Maryland State Rep. Robert Ehrlich, who announced last month he was seeking to be the Republican Party candidate for governor in this fall's election, hewed to a traditional GOP tough-on-crime position as he laid out a series of criminal justices proposals -- except on the drug war. In a June 1 speech in at the Republican Party's spring convention in Ocean City, Ehrlich laid into Democratic Gov. Parris Glendening and Lt. Gov Kathleen Kennedy Townsend over Glendening's announcement on a one-year moratorium on the death penalty in the state and Townsend's support of that move. Townsend is seeking the Democratic Party nomination.
Ehrlich called for an end to the moratorium, the creation of a new police academy to provide training for expanded DNA testing and crime scene technicians statewide, and a program to aggressively target violent offenders. Ehrlich touted Virginia's Project Exile as a model for Maryland. Under Exile, state prosecutors feed gun cases to federal prosecutors, who seek long mandatory sentences for such crimes.
But on drug policy, Erhlich sang a slightly different tune. On drug treatment in the prisons, Ehrlich promised a "significant increase," but more notably, he also called for less emphasis on imprisoning nonviolent drug offenders. "You can't warehouse nonviolent addicts forever," he said. Enticing his fellow Republicans with visions of inner city black votes from Baltimore, Ehrlich said such a policy could help the party regain credibility. "That builds credibility in some areas where we have very little credibility," he told the party faithful.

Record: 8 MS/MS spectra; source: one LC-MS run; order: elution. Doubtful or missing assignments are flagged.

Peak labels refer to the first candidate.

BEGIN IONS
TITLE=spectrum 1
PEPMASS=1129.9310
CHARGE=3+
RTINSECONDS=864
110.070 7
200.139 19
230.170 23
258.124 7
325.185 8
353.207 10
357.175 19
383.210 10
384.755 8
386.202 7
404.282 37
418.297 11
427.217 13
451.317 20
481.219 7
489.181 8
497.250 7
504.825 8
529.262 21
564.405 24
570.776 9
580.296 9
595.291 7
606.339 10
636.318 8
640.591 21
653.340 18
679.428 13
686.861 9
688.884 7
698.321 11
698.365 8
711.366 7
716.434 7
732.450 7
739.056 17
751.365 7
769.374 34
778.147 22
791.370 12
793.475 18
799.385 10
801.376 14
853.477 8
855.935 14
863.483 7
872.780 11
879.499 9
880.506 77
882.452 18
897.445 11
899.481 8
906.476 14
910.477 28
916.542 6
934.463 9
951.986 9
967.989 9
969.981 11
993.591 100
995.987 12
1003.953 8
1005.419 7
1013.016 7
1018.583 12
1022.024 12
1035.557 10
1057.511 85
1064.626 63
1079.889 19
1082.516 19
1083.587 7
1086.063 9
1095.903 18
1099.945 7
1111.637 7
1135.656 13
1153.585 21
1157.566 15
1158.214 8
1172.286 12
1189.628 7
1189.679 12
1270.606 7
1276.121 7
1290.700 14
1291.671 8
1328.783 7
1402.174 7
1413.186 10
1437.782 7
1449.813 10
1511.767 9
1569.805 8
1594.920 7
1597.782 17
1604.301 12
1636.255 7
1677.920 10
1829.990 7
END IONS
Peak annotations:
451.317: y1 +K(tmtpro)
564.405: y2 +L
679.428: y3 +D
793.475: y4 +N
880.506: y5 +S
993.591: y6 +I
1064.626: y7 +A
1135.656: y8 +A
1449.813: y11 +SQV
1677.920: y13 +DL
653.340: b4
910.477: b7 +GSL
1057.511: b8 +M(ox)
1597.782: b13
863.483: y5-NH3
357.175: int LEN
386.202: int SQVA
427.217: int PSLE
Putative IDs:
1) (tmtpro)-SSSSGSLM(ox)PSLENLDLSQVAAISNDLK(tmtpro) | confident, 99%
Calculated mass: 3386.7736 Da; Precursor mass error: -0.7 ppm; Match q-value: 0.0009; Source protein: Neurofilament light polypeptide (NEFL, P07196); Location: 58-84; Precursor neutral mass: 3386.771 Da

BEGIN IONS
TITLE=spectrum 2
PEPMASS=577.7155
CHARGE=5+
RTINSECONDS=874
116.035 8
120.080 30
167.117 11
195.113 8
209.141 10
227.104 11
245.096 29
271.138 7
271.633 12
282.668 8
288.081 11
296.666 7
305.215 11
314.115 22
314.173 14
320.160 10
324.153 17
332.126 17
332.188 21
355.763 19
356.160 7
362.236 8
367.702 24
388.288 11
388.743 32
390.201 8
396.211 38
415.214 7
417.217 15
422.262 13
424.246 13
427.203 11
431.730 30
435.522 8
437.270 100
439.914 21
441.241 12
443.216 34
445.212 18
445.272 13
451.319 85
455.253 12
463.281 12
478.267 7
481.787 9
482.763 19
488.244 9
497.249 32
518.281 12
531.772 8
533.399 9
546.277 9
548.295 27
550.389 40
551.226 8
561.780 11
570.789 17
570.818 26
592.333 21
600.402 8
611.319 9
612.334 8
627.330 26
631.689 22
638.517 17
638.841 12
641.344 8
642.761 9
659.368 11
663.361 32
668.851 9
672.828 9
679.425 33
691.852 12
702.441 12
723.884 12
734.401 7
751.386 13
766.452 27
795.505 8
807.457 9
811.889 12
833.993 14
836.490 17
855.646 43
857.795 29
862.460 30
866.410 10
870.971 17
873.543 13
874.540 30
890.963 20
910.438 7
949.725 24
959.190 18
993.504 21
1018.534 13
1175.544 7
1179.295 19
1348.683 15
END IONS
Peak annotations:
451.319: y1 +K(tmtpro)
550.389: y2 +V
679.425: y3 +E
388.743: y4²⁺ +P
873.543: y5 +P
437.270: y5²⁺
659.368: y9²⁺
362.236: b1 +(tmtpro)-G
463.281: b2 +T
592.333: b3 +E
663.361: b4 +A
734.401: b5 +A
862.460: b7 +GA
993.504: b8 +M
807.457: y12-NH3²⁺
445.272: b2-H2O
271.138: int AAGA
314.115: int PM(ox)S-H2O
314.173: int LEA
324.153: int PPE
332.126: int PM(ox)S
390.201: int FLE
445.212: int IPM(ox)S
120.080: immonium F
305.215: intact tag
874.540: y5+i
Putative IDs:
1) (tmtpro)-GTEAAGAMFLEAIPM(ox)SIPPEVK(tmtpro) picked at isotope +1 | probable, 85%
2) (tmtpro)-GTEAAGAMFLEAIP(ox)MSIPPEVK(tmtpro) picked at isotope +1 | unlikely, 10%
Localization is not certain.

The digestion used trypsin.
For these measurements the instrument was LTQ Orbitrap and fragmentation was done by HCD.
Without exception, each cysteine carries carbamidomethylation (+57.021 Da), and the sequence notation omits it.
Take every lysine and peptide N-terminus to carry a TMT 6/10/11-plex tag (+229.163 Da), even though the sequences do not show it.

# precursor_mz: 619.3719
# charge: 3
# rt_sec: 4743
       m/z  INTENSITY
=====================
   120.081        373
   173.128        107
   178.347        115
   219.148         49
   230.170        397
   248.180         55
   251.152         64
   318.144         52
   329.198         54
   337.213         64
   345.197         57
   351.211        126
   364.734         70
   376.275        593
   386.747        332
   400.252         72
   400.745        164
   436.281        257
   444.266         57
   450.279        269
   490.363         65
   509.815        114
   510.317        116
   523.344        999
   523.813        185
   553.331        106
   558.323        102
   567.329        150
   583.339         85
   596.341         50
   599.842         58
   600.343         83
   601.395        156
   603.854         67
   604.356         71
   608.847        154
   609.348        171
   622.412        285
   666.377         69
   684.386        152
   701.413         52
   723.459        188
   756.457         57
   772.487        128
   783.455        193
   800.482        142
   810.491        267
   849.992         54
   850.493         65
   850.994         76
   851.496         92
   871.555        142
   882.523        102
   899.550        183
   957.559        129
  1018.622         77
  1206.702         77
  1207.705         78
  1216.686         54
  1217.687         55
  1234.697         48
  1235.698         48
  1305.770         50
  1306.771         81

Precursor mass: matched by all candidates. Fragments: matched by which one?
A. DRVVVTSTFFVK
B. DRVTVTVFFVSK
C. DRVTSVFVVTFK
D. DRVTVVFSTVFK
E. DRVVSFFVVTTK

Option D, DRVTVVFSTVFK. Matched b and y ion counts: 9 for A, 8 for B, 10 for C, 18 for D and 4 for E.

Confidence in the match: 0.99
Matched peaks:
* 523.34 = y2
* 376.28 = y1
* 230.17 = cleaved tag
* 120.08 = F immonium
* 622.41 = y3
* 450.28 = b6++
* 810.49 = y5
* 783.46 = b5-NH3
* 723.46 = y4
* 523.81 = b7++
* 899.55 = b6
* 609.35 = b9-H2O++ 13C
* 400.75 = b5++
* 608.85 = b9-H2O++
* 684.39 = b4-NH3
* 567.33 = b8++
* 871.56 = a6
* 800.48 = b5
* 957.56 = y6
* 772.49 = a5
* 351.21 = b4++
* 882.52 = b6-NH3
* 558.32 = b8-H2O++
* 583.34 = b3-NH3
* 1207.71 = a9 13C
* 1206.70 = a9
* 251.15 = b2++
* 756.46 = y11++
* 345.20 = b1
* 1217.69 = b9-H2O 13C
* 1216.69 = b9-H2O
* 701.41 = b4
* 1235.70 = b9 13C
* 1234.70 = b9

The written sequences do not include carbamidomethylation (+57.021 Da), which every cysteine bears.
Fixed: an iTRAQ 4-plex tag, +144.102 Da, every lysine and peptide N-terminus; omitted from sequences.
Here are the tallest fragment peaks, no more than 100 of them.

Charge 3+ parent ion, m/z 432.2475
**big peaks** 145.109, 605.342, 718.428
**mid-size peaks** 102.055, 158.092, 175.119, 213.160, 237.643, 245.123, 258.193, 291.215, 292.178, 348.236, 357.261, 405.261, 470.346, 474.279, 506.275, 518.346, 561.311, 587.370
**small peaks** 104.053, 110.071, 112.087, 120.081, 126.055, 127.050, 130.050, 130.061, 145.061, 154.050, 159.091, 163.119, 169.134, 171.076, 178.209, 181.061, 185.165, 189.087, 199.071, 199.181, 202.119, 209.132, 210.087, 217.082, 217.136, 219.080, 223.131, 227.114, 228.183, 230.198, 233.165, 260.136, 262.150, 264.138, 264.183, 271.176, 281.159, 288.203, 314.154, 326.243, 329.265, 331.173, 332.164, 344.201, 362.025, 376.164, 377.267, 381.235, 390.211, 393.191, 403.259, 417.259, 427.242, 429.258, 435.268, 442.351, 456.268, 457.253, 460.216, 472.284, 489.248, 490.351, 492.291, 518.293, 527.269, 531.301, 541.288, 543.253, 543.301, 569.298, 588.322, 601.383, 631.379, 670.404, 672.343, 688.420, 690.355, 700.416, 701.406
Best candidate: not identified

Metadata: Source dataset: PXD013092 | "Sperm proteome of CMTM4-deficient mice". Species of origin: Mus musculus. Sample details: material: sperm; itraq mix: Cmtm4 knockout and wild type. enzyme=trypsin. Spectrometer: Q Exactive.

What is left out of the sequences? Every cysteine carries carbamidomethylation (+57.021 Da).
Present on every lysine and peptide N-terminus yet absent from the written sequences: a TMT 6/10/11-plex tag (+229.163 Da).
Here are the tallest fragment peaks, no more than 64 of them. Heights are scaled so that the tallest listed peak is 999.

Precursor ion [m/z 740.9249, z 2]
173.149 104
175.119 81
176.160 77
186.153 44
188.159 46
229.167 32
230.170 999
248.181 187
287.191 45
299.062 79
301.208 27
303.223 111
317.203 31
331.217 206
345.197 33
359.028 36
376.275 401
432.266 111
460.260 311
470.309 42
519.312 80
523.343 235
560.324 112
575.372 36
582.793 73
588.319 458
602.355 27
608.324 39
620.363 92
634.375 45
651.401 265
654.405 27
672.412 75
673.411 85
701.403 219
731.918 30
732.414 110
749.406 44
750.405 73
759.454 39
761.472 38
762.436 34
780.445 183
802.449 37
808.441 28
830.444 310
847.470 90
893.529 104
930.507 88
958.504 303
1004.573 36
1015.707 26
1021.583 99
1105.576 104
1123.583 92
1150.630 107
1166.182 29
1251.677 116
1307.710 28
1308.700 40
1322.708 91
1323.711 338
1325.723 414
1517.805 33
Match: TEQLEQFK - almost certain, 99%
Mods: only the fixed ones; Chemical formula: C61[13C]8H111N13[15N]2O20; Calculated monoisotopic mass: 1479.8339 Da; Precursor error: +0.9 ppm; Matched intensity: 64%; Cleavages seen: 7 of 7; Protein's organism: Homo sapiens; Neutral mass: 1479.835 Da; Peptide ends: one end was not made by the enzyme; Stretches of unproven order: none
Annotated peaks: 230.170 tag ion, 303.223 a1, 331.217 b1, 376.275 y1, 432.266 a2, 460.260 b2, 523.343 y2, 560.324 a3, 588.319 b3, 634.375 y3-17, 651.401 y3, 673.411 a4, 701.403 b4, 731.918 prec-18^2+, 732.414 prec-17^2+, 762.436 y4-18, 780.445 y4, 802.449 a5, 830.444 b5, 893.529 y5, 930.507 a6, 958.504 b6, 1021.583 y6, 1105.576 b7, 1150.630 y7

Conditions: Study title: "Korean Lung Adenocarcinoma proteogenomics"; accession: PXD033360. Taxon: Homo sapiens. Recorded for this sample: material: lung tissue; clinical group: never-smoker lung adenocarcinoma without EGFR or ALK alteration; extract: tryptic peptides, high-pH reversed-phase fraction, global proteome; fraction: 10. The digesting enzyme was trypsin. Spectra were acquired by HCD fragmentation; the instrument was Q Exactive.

Ehrlich could have been thinking about a poll his staffers ran among Baltimore voters in February. Facing off against Townsend, the probable Democratic nominee, he won among white voters by 58% to 40%, but lost by an eight-to-one margin with black voters. No Republican has won the Maryland governorship since Spiro Agnew in 1968.
|Issue #241, 6/14/02 Federal Judge Issues Injunction Against California Cannabis Clubs | The June 6th Medical Marijuana Actions: One Week Later | With Competing Drug Reform Bills Passed, NY Governor and Assembly Have One Week to Reach Compromise | Border Governors to Discuss Chihuahua Marijuana Legalization | Dan Forbes Goes After Ad Age for McCarthyite Smear | London Borough Proposes De Facto Hard Drug Decrim | Philippines Enacts Death Penalty for Drug Dealing, Possession of a Pound of Marijuana or Tens Grams of Ecstasy | Colombian Paramilitary Leader Again Admits Links with Cocaine Traffic, Calls for Tactical Retreat from the Trade | Newsbrief: Mexico Drug Trade Helps Prevent Social Explosion, Says Researcher | Newsbrief: DARE Dropped in Toledo | Newsbrief: Maryland GOP Governor Candidate Talks Treatment Not Jail | Newsbrief: Supreme Court Ruling Leads to Public Housing Eviction for Son's Marijuana Pipe | Newsbrief: Addicts Vote with Their Feet on Vietnam's New, Lengthy Mandatory Drug Rehab | Newsbrief: Louisiana Judge Busted in Dope-Planting Scheme | Newsbrief: Life for Brownies? California Man Faces Three-Strikes Penalty | Grant Program: Tides Foundation RFPs for Latin America, Prop. 36 Implementation and Overdose Prevention | New DRCNet/StopTheDrugWar.org Merchandise Out -- Discounted Purchase Available | The Reformer's Calendar||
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